Is this a step back in terms of data ownership?

The problem with online privacy regulation is that it is often built on certain assumptions we don’t want to cement. Legislators who failed to consult with online privacy experts may think they’re doing the right thing when in fact, they harm years of delicate educational efforts.

Our goal at Mine is to change the conversation around privacy to data ownership. We want people everywhere to know that their information is undeniably theirs and that they have a choice when it comes to their data. It doesn’t belong to tech giants, nor is it government property. Proposition 24 is ambiguous about that assumption: On the one hand, it redefines important data rights and is a step in the right direction when it comes to compliance; on the other hand, it misses some big points in allowing small companies to escape regulation. It may come as no surprise that some of the notable critics of the proposition were not tech companies, as one might expect, but instead privacy groups like the Electronic Frontier Foundation and the American Civil Liberties Union of North Carolina.  

When legislators mention expanding our right to opt-out, what they’re actually saying is that the default will continue to be opt-in. They also send the alarming message that a state agency can define whether certain information is considered private. Some of the notions upon which Prop. 24 is based pull the carpet from under the feet of online privacy advocacy. Every person should decide for themselves what data is deemed private and which information they are <hl>willing to share with businesses and organizations<hl>. That is what I believe is the real data ownership.

A penny (or many) for your data?

Another issue is the law’s enablement of data-based incentives offered by companies. It is more than possible that online businesses will offer a discount in exchange for their consent to share data with the company and 3rd parties. If we genuinely consider data to be sacred, it should not be traded this way. Privacy groups rightfully argue that low-income users will not have the freedom to refuse these offers and will be forced to give up their data ownership.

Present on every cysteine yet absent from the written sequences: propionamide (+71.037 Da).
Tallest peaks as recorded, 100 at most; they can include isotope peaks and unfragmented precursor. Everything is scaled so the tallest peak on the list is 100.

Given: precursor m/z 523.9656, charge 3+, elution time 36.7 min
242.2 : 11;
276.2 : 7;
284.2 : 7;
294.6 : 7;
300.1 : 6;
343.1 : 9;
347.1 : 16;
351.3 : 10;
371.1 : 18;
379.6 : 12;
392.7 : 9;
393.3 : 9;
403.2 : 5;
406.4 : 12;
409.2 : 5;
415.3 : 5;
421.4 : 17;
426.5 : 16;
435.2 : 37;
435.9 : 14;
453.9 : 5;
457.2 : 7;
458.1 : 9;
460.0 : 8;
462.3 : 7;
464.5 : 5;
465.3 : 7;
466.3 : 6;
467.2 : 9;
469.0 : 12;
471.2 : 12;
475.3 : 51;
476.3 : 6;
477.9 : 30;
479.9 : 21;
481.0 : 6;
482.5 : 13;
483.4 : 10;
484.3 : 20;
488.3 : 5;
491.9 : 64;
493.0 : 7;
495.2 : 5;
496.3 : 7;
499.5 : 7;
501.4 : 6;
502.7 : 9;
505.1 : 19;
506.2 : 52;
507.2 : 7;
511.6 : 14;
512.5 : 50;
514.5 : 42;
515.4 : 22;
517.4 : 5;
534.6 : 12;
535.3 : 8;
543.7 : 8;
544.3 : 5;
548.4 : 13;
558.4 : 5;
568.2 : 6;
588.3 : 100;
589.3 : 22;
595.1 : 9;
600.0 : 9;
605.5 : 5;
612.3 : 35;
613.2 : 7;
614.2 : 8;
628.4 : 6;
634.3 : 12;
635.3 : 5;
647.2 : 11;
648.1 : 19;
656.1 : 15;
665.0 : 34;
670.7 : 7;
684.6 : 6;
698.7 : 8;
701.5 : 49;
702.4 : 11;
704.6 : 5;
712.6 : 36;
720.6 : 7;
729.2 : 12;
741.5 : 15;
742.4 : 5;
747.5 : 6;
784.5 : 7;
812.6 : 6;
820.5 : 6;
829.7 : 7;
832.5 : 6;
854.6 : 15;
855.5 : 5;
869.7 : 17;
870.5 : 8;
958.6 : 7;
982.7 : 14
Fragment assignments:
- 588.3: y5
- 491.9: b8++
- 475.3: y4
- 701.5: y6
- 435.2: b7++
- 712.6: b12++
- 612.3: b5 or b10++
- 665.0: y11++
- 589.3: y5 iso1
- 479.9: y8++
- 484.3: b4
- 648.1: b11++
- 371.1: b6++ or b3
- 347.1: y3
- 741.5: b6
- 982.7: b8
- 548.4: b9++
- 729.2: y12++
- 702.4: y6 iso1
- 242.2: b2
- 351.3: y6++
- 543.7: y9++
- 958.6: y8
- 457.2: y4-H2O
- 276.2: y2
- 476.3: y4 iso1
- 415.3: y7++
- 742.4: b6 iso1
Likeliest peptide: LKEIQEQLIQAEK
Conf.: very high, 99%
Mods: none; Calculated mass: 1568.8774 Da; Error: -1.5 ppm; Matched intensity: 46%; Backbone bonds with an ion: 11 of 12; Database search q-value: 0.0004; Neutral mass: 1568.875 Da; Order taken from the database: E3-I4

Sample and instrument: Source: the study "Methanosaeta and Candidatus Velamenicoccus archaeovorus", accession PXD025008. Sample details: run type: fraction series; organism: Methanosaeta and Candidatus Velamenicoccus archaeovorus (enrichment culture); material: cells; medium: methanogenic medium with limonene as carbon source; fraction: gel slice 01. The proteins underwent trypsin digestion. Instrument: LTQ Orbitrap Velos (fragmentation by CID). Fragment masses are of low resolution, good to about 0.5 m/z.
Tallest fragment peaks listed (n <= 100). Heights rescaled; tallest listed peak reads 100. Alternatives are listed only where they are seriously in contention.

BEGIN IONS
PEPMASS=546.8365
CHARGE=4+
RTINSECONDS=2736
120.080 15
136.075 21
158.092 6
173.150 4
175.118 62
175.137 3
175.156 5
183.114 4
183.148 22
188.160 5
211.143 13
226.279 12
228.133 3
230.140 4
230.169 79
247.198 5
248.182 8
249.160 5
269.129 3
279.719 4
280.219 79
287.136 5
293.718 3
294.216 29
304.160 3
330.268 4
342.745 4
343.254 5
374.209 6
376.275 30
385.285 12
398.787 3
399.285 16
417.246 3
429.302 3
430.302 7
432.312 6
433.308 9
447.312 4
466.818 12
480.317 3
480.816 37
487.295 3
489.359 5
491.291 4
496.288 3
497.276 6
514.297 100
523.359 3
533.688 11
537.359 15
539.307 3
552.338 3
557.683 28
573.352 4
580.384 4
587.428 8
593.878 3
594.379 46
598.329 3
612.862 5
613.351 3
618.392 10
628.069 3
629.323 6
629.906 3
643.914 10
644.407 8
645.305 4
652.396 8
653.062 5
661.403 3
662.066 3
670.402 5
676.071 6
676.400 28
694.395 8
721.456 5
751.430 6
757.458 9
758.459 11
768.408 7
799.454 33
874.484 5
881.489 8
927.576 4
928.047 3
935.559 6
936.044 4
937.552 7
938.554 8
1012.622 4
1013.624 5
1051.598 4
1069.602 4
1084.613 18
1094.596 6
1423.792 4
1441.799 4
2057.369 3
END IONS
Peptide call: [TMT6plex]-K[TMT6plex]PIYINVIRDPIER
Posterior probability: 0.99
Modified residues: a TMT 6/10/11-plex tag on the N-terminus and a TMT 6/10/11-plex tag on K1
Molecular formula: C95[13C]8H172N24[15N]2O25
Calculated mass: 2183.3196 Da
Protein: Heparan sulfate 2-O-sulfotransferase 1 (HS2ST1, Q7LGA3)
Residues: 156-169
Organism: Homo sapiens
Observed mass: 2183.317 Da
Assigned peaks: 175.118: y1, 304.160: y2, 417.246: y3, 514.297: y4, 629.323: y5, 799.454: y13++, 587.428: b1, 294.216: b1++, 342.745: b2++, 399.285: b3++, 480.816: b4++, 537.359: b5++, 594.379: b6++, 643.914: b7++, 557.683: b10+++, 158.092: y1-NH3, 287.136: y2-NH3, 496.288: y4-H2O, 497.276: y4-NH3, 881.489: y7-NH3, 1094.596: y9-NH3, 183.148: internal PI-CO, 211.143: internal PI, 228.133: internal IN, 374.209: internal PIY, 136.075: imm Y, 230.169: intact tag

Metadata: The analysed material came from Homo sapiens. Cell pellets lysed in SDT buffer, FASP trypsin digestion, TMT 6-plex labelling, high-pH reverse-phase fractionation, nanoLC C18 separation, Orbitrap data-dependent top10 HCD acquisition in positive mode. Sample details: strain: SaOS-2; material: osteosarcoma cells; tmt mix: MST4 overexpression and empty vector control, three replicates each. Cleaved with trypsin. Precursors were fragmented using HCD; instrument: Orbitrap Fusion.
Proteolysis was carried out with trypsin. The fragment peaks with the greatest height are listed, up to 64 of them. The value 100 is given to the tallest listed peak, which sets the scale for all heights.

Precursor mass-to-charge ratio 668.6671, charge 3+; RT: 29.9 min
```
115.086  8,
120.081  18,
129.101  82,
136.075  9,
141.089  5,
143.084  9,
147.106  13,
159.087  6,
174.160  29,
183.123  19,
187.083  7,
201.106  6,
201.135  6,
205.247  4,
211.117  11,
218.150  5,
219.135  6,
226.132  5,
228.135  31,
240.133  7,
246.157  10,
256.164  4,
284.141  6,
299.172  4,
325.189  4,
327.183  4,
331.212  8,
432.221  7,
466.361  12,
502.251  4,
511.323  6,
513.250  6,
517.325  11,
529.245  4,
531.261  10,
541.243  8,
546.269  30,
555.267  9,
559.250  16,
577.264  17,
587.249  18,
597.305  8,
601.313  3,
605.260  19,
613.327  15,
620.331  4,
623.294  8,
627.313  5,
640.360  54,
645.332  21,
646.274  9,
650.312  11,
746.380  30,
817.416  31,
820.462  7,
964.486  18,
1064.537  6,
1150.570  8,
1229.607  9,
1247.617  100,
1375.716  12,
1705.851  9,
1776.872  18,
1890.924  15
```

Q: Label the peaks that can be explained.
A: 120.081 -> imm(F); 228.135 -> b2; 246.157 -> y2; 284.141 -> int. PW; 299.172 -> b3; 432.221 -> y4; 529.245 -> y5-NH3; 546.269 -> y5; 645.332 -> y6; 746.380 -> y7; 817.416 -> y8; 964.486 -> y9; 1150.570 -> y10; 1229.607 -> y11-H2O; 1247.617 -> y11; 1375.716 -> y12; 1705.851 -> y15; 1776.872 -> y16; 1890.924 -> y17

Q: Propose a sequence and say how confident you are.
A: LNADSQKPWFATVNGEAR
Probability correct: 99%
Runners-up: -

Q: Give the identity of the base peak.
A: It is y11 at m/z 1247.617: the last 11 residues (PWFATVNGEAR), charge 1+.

Excited for the future of data ownership

Despite these critical questions, we at Mine are definitely happy to welcome new discussions and regulations around online privacy. We believe that additional legislative and public awareness is important and that together, internet users can direct the conversation towards a better outcome. More specifically, Proposition 24 provides a solution to one of the major problems of CCPA, which is the lack of enforcement and budget, and might pave the way for a much needed federal privacy regulation. Prop. 24 fixed one hole in the bucket and created a few new ones, but Rome wasn’t built in a day and we’re hopeful for the future.

We at Mine promise to continue our efforts in encouraging people to take ownership of their data and lead this social movement. Let’s get involved and steer the public process to win back people’s freedom of choice over their data. It’s time for the future of data ownership.